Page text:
Pioneering Winning Strokes

“The Winning Stroke”, a satirical comment on the Conservative Party’s success in the 1874 General Election. The new Prime Minister, Benjamin Disraeli, is depicted as an oarsman who believes that he has benefited from the then new “sliding seats”, a punning reference to his party winning a number of uncontested constituencies or “seats.”

24 October 2022

By Tim Koch

Tim Koch on a Coronation – but not of King Charles. 

While recent events may make this statement seem laughable, Britain’s Conservative Party (like its Royal Family) has, in the long-term at least, a great instinct for survival. It was founded in 1834 from the Tory Party, a loosely organised political faction and later a political party dating from perhaps 1679. Support for the free market and private ownership has generally been central to its beliefs though, historically at least, it advocated protectionism and social conservatism. Remarkably, this party of commitment to traditional values and ideas, often suspicious of change and innovation has, at least three times in its history, proved to be highly progressive and radical in its choice of leader.

Rishi Sunak, who will be the new Prime Minister; Margaret Thatcher, Prime Minister 1979 – 1990; Benjamin Disraeli, Prime Minister 1868 and 1874 – 1880.

For the benefit of non-British readers, the Prime Minister is not chosen directly by the electorate, he or she is the leader of the governing UK party. The office came into existence because George I was not fluent in English when he came from Hanover in 1714 to take the Crown of Great Britain and Ireland. Thus, he could not effectively chair meetings of his ministers (unless proceeding took place in Latin) and so a prime minister had to be chosen to take the role.

Today, Conservative MPs have chosen Rishi Sunak as party leader meaning that the King will ask him to form a government. Not many years ago, this would have been unthinkable as Sunak, while born in Britain, is the son of African Hindu parents of Punjabi Indian descent. He took his oath as an MP in the House of Commons on the Bhagavad Gita and does not eat beef or drink alcohol (while this sends a clear signal that Britain is a multi-ethnic and multi-cultural society, sadly, such things do not end prejudice and bigotry on their own – as the election of Barack Obama so well illustrated). 

Margaret Thatcher was elected Leader of the Conservative Party in 1975 and was one of only two elected women running a country when she became Prime Minister in 1979. Famously, Thatcher was a woman but not a sister. For example, for most of the time she was Prime Minister, her husband Denis had to pay the tax on her investments and savings as, until 1990, a married man was responsible for the payment of tax on all his wife’s income and gains.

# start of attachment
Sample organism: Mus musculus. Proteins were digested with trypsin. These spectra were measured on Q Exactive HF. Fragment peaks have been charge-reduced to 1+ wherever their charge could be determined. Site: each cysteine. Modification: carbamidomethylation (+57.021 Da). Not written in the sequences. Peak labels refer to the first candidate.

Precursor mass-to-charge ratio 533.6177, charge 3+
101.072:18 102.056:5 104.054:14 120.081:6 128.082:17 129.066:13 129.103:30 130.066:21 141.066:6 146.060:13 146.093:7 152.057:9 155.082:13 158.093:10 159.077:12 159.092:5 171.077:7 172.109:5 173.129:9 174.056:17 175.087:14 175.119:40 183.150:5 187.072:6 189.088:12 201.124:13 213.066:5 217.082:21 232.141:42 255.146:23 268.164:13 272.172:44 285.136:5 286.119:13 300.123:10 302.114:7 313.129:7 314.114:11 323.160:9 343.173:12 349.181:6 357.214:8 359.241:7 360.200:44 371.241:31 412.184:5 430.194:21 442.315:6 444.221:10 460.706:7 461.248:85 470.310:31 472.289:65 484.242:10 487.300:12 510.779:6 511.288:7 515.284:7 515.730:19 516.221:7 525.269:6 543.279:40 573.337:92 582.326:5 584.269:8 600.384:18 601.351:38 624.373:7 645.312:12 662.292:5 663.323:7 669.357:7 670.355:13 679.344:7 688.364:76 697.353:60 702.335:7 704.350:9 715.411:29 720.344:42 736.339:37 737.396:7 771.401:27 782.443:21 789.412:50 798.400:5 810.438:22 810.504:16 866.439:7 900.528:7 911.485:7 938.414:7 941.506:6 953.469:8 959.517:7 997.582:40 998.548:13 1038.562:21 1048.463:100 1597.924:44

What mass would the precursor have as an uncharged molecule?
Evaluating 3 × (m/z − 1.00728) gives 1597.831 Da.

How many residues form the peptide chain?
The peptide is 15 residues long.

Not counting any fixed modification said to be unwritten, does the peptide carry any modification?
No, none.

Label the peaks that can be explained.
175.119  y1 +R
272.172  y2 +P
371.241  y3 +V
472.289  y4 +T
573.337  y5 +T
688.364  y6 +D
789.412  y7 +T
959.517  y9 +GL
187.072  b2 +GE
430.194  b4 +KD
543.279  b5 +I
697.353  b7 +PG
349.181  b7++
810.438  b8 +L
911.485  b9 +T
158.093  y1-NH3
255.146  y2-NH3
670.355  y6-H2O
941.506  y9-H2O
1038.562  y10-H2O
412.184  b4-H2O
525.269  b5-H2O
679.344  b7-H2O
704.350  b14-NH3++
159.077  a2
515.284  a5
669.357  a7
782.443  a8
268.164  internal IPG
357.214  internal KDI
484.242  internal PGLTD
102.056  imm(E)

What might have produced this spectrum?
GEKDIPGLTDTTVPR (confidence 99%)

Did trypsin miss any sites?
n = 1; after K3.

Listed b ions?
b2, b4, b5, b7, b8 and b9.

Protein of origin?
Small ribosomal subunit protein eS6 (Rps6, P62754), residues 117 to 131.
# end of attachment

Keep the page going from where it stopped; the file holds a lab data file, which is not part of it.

Benjamin Disraeli was born in London of Italian-Jewish parents. While there had been Jewish Members of Parliament since 1770, before 1858 MPs were required to take the oath of allegiance “on the true faith of a Christian”, necessitating at least nominal conversion. However, Disraeli had an Anglican upbringing in the Church of England after the age of twelve and this enabled him to become Britain’s first, and so far only, Jewish Prime Minister in 1868. In his own words, he said of this achievement, “I have climbed to the top of the greasy pole.”

Of these three bold choices, I would suggest that the election of Disraeli was the most radical for its time. While, historically, Britain was less anti-Semitic than most of its European neighbours, in his affected manner and outrageous dandyish dress, Disraeli seemed to emphasise that he was not of the establishment, coming across more like a Faginesque Dickensian stereotype. Some even claim that he seemed to relish the anti-Semitic invective thrown at him by political enemies.

In his review of Christopher Hibbert’s 2004 biography of Disraeli in the Guardian (Disraeli: A Personal History), Simon Callow wrote:

The word exotic is scarcely adequate to describe the sheer strangeness of Benjamin Disraeli within the 19th-century British political establishment, or indeed within its social life.

However, Callow continued: 

It is very much to the credit of both that they were able to embrace a personage so antithetical to every norm they enforced.

As to his achievements, Disraeli largely created the modern British Conservative Party; famously charmed Queen Victoria; gained the Suez Canal for Britain; stifled Russian expansionism; fought a long battle against rival for Victorian political preeminence, William Gladstone; and won the begrudging admiration of Otto von Bismarck, who called him “der alte Jude.” 

“The Coming Struggle”, a cartoon from 1866. Disraeli and Gladstone are depicted as rowers in competing boats, with the radical MP John Bright in the background. Lord John Russell is with Gladstone as the Coxswain of the Government’s Liberal boat. The main issue being debated at the time was electoral reform.
“The Two Stroke Oars: Which looks like winning?” A cartoon from the 1880 General Election depicting Conservative leader Disraeli and Liberal leader Gladstone.
Returning to modern times, the Labour Party leader, Keir Starmer, was pictured in June rowing with three-time Olympic champion Andy Triggs Hodge and young people from London Youth Rowing at the Queen Elizabeth Olympic Park. Sir Keir hopes to take the stroke seat at the next election. There is an obvious irony in the fact that currently the centre-right Conservatives are led by a man of colour while the centre-left UK parties, Labour and the Liberal Democrats, are led by Knighted white men.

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